It’s that time of year again.

When April 15th looms, and business owners and 9-5ers alike start stressing about filing taxes.

There’s a lot to think about when tax season rolls around. What was my income last year? Can I deduct home office expenses? Will I end up owing money? Should I go to an accountant or do it myself?

That last question is what we’ll solve today. Here are your definitive arguments for DIY and working with a pro, along with the important things to consider.

Do It Yourself

You’re an entrepreneur, a doer, so why not take on tax season yourself? No one knows your finances better than you, and you’re equipped to face the tax challenge head on.

There are some good reasons to consider doing your own taxes – namely:

The Case for a Professional

If you’re thinking it sounds like a lot of extra work to file your own taxes, you’re not wrong. There are some compelling reasons to work with a tax professional, too.

What to Consider

There are some important benefits to both sides of the argument, so how do you decide? If any of the pros listed above make it a no-brainer, that’s great. If not, here’s what you should consider in making a tax decision.


Experts (biased as they may be) recommend anyone with annual earnings above $57,000 should work with a tax professional.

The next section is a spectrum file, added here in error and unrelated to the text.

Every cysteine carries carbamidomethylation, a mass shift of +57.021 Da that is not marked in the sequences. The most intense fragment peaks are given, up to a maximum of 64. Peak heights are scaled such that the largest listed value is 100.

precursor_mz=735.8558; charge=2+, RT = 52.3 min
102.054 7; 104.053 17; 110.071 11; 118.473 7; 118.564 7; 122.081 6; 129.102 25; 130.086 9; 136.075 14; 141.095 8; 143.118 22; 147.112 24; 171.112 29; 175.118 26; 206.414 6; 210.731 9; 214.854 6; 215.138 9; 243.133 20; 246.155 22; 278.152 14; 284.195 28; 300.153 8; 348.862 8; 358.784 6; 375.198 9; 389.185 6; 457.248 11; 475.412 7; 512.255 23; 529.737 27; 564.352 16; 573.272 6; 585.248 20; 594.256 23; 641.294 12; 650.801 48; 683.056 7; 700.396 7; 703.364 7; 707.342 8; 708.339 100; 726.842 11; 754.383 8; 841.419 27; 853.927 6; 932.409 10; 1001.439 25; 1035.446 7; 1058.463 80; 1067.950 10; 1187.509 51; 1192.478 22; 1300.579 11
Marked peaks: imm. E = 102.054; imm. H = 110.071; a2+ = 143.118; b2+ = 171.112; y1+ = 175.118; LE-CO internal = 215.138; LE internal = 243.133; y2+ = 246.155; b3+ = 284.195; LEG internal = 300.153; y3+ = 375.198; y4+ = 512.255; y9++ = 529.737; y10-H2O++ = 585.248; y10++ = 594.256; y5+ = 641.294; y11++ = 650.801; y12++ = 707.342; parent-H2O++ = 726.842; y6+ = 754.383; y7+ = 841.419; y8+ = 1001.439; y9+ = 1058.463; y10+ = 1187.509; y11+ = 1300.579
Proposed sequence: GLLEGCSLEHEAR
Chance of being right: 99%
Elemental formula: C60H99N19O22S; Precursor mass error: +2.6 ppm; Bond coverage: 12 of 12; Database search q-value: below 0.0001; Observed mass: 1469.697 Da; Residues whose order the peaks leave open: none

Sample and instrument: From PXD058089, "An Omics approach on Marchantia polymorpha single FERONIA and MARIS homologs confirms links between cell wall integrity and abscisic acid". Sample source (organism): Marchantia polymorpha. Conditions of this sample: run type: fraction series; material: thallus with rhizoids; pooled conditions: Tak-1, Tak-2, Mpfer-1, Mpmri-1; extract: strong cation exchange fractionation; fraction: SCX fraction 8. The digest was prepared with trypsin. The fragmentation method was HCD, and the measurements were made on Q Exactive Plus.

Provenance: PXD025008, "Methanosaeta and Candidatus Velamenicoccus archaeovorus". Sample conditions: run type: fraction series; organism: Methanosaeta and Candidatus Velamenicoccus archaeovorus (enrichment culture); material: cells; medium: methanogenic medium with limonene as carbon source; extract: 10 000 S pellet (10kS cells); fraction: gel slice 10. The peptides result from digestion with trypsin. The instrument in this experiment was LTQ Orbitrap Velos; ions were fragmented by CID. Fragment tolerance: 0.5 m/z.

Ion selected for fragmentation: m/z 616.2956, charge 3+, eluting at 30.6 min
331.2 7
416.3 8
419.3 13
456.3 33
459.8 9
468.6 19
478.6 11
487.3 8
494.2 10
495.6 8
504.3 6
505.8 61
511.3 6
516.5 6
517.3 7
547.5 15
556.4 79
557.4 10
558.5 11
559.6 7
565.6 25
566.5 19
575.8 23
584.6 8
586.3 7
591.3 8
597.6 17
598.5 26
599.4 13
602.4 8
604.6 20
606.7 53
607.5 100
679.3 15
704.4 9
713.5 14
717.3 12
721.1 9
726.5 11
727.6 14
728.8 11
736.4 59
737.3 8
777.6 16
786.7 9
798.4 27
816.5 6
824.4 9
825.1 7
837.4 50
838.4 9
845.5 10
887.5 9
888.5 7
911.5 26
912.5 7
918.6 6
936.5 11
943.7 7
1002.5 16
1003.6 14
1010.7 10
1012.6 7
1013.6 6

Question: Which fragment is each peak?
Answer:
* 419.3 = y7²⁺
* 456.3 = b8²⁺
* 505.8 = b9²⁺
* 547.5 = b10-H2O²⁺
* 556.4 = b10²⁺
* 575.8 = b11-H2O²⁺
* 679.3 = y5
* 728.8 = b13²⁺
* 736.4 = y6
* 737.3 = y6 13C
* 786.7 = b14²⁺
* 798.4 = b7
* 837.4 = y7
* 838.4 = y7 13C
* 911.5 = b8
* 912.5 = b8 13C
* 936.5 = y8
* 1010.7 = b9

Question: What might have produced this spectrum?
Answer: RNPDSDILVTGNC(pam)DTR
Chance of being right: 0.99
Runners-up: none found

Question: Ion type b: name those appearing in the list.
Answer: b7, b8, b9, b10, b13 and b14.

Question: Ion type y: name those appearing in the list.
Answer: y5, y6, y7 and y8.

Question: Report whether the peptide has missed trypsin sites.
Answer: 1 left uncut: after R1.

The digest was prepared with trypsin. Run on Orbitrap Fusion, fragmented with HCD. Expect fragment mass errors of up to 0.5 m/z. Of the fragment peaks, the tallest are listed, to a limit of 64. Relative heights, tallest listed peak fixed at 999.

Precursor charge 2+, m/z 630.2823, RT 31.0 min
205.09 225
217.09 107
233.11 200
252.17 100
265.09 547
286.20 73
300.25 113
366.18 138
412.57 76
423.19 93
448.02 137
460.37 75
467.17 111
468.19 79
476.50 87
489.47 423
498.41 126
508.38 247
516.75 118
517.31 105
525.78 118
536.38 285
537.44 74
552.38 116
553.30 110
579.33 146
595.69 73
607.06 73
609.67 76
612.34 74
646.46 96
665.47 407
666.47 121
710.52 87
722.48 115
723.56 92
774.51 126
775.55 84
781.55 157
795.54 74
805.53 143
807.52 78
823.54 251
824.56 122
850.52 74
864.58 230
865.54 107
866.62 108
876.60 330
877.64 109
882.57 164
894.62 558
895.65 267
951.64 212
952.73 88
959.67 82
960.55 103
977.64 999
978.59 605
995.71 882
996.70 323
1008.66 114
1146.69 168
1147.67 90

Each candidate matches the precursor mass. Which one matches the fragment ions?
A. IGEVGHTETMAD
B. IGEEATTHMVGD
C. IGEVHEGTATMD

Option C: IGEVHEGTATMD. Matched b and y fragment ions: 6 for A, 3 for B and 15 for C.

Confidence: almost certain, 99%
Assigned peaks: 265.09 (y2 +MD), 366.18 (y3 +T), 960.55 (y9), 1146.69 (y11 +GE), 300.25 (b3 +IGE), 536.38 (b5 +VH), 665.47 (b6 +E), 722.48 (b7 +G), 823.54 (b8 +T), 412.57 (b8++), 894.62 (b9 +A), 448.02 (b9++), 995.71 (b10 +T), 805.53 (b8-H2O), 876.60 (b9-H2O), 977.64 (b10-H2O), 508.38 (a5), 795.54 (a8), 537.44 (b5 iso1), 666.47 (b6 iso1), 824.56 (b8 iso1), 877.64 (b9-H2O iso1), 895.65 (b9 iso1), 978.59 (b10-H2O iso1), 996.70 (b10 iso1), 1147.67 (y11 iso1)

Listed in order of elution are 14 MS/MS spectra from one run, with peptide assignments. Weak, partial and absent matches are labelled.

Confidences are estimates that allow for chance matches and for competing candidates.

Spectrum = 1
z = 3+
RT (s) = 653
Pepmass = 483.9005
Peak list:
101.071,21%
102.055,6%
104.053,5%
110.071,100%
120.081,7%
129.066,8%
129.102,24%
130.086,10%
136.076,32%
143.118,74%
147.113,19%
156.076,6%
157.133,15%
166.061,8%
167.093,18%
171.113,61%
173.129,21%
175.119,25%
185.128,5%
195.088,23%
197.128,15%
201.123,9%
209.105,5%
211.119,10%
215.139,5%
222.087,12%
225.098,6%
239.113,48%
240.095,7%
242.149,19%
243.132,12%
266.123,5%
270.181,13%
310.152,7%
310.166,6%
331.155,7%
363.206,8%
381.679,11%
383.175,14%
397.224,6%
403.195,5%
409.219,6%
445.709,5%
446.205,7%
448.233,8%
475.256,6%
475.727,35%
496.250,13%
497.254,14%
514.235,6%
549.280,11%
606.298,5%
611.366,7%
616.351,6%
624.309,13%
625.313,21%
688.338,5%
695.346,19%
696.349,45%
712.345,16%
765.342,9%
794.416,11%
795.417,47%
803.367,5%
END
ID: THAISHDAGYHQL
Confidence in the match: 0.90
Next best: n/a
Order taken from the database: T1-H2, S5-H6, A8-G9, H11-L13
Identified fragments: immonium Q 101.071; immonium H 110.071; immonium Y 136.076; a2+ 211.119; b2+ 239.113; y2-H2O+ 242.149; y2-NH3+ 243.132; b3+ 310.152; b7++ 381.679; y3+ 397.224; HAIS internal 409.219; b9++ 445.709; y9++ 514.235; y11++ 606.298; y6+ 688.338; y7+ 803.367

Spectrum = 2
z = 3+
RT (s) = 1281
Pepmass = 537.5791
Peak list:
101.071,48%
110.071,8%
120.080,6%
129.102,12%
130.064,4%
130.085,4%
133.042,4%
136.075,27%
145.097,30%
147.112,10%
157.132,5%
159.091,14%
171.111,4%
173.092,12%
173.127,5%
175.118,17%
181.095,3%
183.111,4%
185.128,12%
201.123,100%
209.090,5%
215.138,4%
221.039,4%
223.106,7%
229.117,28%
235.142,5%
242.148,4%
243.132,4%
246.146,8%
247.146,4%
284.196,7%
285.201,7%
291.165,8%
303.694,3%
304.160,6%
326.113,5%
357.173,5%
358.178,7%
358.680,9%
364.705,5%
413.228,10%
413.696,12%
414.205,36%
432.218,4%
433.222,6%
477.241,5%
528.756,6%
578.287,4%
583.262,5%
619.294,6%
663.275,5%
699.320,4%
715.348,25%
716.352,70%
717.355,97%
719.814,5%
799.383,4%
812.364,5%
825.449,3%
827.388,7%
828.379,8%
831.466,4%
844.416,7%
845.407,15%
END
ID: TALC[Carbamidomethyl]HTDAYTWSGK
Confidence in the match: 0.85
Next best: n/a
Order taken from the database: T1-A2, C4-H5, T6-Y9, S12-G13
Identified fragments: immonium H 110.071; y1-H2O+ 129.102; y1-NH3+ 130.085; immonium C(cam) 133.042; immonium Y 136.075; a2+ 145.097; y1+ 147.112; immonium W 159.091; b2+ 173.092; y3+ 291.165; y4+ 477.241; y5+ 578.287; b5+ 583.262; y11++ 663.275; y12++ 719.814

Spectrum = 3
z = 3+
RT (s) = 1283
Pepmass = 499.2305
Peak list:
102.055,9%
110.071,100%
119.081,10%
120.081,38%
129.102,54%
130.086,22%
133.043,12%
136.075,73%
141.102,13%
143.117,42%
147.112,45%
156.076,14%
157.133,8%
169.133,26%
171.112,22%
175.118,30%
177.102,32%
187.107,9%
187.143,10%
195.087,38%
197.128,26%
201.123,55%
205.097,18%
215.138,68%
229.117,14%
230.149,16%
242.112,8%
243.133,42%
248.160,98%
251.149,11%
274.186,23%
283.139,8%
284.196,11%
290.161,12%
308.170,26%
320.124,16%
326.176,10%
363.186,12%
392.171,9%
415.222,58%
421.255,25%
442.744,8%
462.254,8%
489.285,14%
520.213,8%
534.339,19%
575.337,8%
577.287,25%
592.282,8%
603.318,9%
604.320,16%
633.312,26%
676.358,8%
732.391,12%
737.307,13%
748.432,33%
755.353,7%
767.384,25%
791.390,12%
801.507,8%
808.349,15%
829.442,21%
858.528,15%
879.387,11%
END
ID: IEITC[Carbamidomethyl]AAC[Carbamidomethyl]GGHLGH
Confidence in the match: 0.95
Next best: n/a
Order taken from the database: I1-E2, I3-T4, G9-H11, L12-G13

If you have one job and don’t own property, that’s an easy portfolio to manage by yourself. As you add additional streams of income, itemized business deductions, investments, real estate, and other factors, things start to get a lot more complicated – and fast. If your finances have a lot going on, it’s probably best to work with an accountant to ensure nothing slips through the cracks.


Hiring your first employee is a big step for your business. It also throws a big wrench into your tax situation. From retirement savings to Affordable Care Act regulations and how your business is classified as you grow, employees are a big hint that you should consult with a professional before filing.


Are numbers your thing? Does just the word "accounting" send chills down your spine? If so, do not pass Go – head straight for a tax professional. Between the added stress of dealing with your finances and the risk of making a mistake, you’re simply better of getting some help.

What’ll it be?

At the end of the day, we always recommend erring on the side of caution, especially when finances and the IRS are involved. If you’re still unsure about what to do, consider sitting down with a tax professional or at least choosing an online solution where you can consult with someone on any questions or concerns that come up.

For more tax season help, check out these resources:

And just for fun...

tax form selector